It should go without saying that there are plenty of ways to screw up when it comes to securing stored digital data. Just because Subway is switching to digital and away from what I assume was its previous, analog data storage doesn’t mean that employees won’t be able to use customers’ PII in place of a dating app.

Kind of like, say, when police use their access to personal data – think state driver’s license databases – to snoop on fellow officers, public safety personnel, and justice professionals. A court case was recently settled over abuse of such access when a jury awarded Minnesota police officer Amy Krekelberg $585,000, including $300,000 in punitive damages from two defendants who pawed through her personal data to ogle her photograph, address, age, height, and weight after she allegedly rejected their romantic advances.

Subway told Newshub that it’s spoken to Jess and that the employee has been suspended, pending the outcome of an investigation. The employee will reportedly be “disciplined” if the investigation finds that they misused personal data.

Newshub spoke with Privacy Commissioner John Edwards, who said that businesses should only be custodians of the information they’re given for public health purposes. Doing otherwise could leave the public with a strong distaste for handing over their details, he said:

It’s absolutely essential that businesses treat this information exclusively for pandemic management. If they let it be abused by staff members it’s going to undermine the whole system, and that can put people at risk.

What he said. Readers, what are your organizations doing to protect employee, citizen and/or customer privacy as we try to negotiate this pandemic? Please do feel free to share in the comments section below, and please do stay as safe as possible, both from viruses and from other, data-related dangers.

Philipine History: David Fagen

David Fagen was the most celebrated of the handful of African American soldiers who defected to the Filipino revolutionary army led by Emilio Aguinaldo during the Filipino American War of 1899-1902.  Fagen was born in Tampa, Florida around 1875. Details of his life remain sketchy. His father was a merchant and a widower. For a time he worked as a laborer for Hull’s Phosphate Company.

On June 4, 1898 at the age of 23, Fagen enlisted in the 24th Infantry, one of the four black regiments of that time that was coincidentally based in Tampa. Fagen would see combat a year later as he shipped off from San Francisco, California to Manila on June 1899. By then, the Filipino American war had been raging for four months, as Filipino patriots sought to defend their newly established Republic which they had won in a revolution against Spain. Fagen was soon in combat against Filipino guerillas in Central Luzon. Reports indicate that he had constant arguments with his commanding officers and requested to be transferred at least three times which contributed to his growing resentment of the Army.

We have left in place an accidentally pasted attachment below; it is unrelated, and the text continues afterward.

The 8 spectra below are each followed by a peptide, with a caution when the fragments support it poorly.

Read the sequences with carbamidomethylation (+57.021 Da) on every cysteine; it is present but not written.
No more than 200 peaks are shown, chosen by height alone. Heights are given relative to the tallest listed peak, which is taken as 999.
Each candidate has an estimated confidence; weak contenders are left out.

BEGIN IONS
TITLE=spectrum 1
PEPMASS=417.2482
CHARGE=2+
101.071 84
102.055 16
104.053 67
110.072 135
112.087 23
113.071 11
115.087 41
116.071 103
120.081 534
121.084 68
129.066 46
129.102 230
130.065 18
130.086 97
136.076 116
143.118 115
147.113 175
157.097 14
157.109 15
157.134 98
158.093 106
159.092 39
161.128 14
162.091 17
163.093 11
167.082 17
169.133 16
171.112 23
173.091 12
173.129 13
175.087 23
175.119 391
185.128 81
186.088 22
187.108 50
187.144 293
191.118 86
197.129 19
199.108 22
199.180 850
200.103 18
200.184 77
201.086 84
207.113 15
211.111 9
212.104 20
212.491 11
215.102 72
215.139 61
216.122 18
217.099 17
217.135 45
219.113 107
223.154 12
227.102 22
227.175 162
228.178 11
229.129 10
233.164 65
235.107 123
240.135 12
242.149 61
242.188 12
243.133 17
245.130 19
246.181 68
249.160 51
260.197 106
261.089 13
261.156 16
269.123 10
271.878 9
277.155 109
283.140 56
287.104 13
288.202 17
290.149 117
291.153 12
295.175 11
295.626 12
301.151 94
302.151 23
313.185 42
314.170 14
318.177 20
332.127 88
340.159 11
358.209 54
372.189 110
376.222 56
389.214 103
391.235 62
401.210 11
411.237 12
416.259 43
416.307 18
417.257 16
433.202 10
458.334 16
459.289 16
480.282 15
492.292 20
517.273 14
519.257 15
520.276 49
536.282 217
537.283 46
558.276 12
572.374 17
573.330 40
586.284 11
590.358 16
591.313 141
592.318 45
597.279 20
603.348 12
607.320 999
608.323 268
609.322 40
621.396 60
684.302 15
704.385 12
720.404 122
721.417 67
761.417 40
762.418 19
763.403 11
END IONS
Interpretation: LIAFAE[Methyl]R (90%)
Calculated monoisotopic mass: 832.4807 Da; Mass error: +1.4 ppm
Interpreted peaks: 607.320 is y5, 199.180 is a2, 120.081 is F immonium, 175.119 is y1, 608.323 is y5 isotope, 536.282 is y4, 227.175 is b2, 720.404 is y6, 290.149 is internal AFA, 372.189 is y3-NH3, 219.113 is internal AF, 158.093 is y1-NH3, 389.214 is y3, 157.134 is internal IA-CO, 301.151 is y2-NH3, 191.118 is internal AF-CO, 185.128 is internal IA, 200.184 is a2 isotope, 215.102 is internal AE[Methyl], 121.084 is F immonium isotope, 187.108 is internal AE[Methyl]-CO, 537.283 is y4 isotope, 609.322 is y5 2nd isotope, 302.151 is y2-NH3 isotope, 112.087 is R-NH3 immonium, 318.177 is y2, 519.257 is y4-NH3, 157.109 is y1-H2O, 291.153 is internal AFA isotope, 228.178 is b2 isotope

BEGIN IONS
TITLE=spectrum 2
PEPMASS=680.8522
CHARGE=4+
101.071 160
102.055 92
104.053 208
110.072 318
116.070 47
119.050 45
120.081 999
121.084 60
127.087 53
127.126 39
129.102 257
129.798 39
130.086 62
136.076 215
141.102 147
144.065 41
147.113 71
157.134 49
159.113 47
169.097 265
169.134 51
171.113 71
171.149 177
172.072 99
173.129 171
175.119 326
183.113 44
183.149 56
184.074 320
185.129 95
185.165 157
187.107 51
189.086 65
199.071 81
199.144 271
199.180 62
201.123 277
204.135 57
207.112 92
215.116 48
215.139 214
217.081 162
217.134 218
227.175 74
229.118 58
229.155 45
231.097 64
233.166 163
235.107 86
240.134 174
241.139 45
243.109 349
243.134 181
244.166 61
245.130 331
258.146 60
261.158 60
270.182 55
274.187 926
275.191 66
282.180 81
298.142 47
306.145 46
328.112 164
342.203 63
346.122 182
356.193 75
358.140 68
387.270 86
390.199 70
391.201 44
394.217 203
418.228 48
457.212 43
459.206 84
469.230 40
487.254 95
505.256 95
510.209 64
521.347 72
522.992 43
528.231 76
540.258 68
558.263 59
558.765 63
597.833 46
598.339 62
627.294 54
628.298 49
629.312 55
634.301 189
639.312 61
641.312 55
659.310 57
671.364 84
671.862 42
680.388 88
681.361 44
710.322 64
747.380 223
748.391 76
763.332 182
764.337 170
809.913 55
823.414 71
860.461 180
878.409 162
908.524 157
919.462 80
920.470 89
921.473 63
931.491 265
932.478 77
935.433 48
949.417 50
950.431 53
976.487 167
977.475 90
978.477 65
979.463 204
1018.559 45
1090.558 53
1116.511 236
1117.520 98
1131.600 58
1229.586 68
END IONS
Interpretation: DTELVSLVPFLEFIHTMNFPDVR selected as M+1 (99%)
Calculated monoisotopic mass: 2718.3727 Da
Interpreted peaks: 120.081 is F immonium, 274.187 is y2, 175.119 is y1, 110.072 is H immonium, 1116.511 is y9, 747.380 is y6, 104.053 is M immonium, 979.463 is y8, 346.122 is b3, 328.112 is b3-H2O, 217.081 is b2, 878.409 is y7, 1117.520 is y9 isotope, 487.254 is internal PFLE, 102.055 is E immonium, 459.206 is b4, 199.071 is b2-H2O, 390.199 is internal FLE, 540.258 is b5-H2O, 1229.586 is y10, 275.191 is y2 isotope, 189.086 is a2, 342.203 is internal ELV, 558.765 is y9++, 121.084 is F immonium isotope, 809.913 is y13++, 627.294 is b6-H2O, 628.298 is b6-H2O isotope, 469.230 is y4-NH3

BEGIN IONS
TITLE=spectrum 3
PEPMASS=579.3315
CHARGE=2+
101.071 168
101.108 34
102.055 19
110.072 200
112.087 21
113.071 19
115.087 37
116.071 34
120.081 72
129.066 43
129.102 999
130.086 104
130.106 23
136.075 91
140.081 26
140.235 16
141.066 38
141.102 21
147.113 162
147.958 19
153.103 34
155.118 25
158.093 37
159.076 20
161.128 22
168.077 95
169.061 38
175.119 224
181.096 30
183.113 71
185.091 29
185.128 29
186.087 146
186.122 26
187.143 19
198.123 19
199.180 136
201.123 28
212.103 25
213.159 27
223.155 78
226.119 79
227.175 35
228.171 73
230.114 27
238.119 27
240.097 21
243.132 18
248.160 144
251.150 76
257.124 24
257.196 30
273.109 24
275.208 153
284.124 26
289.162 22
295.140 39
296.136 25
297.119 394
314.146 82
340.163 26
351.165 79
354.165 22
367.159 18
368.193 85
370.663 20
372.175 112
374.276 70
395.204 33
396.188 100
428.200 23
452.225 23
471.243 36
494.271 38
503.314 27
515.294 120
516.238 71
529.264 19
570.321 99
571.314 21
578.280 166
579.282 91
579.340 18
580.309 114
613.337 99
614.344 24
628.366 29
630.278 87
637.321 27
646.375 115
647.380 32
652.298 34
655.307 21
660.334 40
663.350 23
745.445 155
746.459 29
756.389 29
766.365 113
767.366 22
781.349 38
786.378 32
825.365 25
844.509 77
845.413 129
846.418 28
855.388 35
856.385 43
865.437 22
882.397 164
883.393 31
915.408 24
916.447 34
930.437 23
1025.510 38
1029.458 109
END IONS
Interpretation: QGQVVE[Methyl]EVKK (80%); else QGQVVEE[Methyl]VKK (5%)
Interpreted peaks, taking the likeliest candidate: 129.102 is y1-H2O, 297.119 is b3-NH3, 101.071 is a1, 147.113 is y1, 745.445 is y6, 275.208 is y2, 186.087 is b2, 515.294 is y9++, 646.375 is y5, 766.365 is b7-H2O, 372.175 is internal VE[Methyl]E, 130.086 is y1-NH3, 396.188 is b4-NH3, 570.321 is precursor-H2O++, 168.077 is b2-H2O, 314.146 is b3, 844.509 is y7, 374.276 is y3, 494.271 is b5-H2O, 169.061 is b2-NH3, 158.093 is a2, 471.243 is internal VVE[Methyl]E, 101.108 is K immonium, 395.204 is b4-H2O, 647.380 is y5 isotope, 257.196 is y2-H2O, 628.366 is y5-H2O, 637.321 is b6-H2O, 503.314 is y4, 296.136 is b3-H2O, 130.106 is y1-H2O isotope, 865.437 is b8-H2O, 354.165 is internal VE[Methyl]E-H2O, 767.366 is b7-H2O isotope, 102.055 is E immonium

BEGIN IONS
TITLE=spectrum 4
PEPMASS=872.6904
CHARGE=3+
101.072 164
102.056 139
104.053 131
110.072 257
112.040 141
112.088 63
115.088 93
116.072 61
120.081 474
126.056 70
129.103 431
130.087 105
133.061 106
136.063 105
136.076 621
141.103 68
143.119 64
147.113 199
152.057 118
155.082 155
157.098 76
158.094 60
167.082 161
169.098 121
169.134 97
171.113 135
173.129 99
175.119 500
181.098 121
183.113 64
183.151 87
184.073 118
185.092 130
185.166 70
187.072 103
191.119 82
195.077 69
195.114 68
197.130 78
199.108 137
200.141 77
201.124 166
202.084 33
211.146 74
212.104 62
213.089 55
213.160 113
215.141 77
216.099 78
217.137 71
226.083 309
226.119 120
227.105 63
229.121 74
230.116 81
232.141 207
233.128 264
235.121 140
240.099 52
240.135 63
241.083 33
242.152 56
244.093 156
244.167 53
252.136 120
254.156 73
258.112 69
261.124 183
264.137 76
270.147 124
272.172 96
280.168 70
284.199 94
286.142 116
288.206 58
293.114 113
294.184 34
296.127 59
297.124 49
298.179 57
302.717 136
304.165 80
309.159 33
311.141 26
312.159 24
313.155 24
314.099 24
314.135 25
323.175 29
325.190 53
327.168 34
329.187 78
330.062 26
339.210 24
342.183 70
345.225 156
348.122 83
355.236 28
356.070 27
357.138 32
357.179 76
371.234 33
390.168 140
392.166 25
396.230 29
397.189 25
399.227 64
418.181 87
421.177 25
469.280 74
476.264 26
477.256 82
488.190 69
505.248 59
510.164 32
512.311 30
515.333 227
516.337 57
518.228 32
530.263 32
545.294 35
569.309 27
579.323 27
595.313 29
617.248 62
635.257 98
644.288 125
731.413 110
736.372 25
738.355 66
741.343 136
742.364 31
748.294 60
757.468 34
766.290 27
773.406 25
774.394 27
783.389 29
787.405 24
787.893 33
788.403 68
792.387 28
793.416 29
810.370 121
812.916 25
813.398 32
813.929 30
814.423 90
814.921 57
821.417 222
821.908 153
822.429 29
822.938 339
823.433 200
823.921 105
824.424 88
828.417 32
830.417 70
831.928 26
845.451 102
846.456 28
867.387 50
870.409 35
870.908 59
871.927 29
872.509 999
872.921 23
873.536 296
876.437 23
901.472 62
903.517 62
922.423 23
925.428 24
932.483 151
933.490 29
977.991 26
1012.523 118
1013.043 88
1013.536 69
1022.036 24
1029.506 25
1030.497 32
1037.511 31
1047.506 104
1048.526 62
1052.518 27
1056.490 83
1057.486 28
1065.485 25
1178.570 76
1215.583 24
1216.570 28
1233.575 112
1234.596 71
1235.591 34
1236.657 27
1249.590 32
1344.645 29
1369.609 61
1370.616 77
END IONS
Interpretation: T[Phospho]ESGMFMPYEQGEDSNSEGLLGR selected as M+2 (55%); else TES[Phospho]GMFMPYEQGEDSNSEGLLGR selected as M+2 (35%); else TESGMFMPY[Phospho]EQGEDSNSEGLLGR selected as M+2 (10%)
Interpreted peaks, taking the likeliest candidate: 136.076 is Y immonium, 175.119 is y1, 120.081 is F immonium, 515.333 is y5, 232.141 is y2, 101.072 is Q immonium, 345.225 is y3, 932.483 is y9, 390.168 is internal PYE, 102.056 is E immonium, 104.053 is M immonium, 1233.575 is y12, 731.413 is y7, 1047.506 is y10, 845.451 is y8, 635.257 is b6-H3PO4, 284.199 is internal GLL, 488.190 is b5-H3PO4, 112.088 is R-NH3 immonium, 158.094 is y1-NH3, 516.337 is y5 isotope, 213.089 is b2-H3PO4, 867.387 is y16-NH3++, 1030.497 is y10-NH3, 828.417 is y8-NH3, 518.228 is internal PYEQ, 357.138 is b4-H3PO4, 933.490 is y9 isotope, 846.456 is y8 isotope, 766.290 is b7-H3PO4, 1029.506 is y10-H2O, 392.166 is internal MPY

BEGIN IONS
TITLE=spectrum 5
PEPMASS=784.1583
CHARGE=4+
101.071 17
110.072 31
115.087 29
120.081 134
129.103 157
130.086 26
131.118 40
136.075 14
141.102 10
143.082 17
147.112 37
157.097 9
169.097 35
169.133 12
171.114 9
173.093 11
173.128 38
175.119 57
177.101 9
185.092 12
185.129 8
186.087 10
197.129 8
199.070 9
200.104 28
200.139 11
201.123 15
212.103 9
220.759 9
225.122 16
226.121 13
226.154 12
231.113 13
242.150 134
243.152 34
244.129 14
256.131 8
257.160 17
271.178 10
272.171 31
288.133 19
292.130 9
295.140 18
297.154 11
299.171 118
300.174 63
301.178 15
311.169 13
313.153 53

On Nov. 17, 1899, Fagen defected to the Filipino army. Winning the trust of the Filipinos he took sanctuary in the guerilla-controlled areas around Mount Arayat in Pampanga province. Fagen served enthusiastically for the next two years in the Filipino cause. His bravery and audacity were much praised by his Filipino comrades. Fagen was promoted from first lieutenant to captain by his commanding officer, General Jose Alejandrino on Sept. 6, 1900. Such was his popularity that Filipino soldiers often referred to him as “General Fagen.” His exploits earned him front page coverage in The New York Times which described him as a “cunning and highly skilled guerilla officer who harassed and evaded large conventional American units.”

Clashing at least eight times with American troops from Aug. 30, 1900 to Jan. 17, 1901, Fagen’s most famous action was the daring capture of a steam launch on the Pampanga River. Along with his men, he seized its cargo of guns and swiftly disappeared into the forests before the American cavalry could arrive. White officers were frustrated at their inability to capture Fagen whose exploits by now had begun to take on legendary proportions both among the Filipinos and in the U.S. press. Fagen’s success also triggered the fear of black defections (of which there were actually only twenty).

By 1901, American forces captured key Filipino leaders including Alejandrino and by March, Aguinaldo himself. Filipino leaders tried to secure amnesty for Fagen, but the Americans refused, insisting that he would be court-martialed and most likely executed. Hearing of this, Fagen, by now married to a Filipina, refused to surrender and sought refuge in the mountains of Nueva Ecija in Central Luzon. Branded a “bandit,” Fagen became the object of a relentless manhunt, with a $600 reward for his capture, “dead or alive.” Posters of him in Tagalog and Spanish appeared in every Nueva Ecija town, but he continued to elude capture.